Egypt’s water revenues seen at $2.37bn
Dubai, June 30, 2011
Egypt’s water and wastewater sector earned revenues of $1.35 billion in 2010 and is estimated to reach $2.37 billion in 2015 due to the increasing water demand in the region, said a report.
With Egypt’s population projected to grow from 83 million in 2010 to 95 million in 2015, the country’s water resources should be bolstered to deal with the surge in demand for fresh water, said new analysis from Frost & Sullivan, “Assessment of Water and Wastewater Sector in Egypt”.
Worldwide, the average water availability is approximately 7,000 cu m per person per year, whereas in Egypt, it is 860 cu m per capita per year. If this state of affairs persists, water scarcity will reach critical levels, and the per capita availability will reduce by half by 2050.
This alarming drop in water availability will be of considerable interest to the water and wastewater sector, as the situation offers abundant opportunities for the development of water and wastewater treatment and distribution and collection networks in the country, the report said.
As fresh water availability is forecast to decline in the coming years, utilities are focusing on wastewater treatment and its recycle and reuse, said Frost & Sullivan's expert analysts.
The Egyptian water and wastewater sector has experienced significant investments, especially from private participants, and it holds promise for both domestic and international water and wastewater infrastructure developers, the report said.
“The rising emphasis on the development of the water and wastewater sector due to the substantial infrastructure investments is expected to result in an increase in desalination capacity,” said Frost & Sullivan Environmental Research Analyst.
“The government approved the public-private partnership (PPP) law in April 2010, and is expected to lay the foundation for privately financed and operated water projects in the waste water and desalination sectors.”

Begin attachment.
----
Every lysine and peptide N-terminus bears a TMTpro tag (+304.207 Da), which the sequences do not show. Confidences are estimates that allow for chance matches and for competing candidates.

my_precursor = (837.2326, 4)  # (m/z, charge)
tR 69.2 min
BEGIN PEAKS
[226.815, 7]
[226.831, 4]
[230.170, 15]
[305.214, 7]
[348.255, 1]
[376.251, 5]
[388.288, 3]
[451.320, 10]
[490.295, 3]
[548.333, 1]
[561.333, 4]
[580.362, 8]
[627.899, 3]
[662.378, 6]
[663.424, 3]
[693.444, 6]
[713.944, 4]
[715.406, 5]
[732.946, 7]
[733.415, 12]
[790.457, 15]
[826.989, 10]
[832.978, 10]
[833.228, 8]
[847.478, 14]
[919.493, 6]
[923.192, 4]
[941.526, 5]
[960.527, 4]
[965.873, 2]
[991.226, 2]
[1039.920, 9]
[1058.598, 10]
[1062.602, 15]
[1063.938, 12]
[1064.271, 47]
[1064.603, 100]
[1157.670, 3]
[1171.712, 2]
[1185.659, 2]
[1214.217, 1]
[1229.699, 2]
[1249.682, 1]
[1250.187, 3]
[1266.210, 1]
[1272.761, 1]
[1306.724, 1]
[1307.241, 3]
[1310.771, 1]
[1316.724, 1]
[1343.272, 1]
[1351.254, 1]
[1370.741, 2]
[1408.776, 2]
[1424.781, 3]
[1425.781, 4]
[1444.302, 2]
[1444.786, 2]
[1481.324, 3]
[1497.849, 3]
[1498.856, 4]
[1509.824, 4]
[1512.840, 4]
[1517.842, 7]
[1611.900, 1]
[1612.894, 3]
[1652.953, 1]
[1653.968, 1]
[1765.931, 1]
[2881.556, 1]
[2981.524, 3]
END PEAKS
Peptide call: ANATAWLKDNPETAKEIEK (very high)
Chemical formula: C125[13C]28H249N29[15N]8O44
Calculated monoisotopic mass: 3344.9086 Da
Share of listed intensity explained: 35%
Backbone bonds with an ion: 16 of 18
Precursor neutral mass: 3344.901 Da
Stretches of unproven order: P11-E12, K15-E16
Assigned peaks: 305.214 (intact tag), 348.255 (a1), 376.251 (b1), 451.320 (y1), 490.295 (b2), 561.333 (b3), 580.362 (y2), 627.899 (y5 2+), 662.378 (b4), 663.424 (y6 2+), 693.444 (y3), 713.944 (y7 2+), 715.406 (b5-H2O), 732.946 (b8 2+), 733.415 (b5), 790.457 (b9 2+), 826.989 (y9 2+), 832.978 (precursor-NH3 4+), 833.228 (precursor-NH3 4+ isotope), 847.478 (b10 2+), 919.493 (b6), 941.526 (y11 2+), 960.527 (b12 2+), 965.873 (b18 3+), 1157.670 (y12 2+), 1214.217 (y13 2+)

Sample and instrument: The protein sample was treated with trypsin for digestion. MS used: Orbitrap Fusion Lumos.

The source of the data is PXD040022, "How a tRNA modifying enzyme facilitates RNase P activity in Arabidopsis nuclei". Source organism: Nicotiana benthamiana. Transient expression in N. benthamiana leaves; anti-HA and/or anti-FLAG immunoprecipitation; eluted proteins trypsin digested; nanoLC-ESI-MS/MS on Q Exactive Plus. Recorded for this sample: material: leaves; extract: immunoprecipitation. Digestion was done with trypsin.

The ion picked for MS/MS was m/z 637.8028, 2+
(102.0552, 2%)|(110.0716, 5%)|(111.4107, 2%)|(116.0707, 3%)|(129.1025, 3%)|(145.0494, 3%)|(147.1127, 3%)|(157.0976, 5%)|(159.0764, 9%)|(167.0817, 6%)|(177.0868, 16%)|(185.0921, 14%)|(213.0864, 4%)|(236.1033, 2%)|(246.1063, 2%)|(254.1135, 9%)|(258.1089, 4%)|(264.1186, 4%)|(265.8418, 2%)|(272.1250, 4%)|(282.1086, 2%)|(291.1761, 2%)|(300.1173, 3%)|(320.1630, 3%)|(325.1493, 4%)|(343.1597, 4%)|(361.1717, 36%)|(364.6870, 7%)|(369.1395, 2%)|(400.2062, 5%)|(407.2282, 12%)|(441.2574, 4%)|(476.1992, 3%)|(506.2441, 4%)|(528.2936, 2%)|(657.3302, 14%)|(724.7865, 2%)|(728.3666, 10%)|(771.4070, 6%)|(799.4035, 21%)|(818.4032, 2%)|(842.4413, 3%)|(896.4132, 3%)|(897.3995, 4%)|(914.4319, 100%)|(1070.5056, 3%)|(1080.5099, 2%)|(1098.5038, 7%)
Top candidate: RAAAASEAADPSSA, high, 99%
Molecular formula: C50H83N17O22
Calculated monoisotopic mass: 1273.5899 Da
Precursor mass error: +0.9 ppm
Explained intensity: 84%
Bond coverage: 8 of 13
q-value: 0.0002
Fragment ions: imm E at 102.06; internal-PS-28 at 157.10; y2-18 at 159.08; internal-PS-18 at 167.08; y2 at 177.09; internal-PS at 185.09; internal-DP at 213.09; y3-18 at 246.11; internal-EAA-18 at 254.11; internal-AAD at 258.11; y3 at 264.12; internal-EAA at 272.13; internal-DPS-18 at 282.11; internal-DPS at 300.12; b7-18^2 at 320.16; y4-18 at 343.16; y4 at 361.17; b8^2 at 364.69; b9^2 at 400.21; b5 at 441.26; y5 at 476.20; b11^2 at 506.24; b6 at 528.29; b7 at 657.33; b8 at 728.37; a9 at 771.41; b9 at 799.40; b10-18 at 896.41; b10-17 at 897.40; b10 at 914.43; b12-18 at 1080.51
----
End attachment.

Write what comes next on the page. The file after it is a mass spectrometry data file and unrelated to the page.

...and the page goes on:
Although the inflow of investments bodes well for the sector, participants will be pressured by the challenges such as the lack of connected sanitary sewers, poor operation and insufficient wastewater treatment facilities.
While these inadequacies have led to poor water quality and scant infrastructure and municipal services.
Alongside, swelling water demand in the neighbouring countries has led to intensifying regional tensions. The Egyptian Government has acknowledged these issues and intends to resolve them by introducing new water systems in more than 4,600 villages and extending sewer services to all urban areas. These large-scale projects offer ample scope for potential investors and developers in the sector.
Meanwhile, technology providers in the sector should seek partnerships with consultants and engineering, procurement and construction (EPC) contractors that are offering cost-effective technologies, according to the report.
“They should also consider offering value additions in terms of incremental improvements in design and engineering, operation and maintenance, and on-the-job staff training,” noted the Analyst.
“These enhancements will have significant impact on the overall cost of the solution without compromising its performance.” – TradeArabia News Service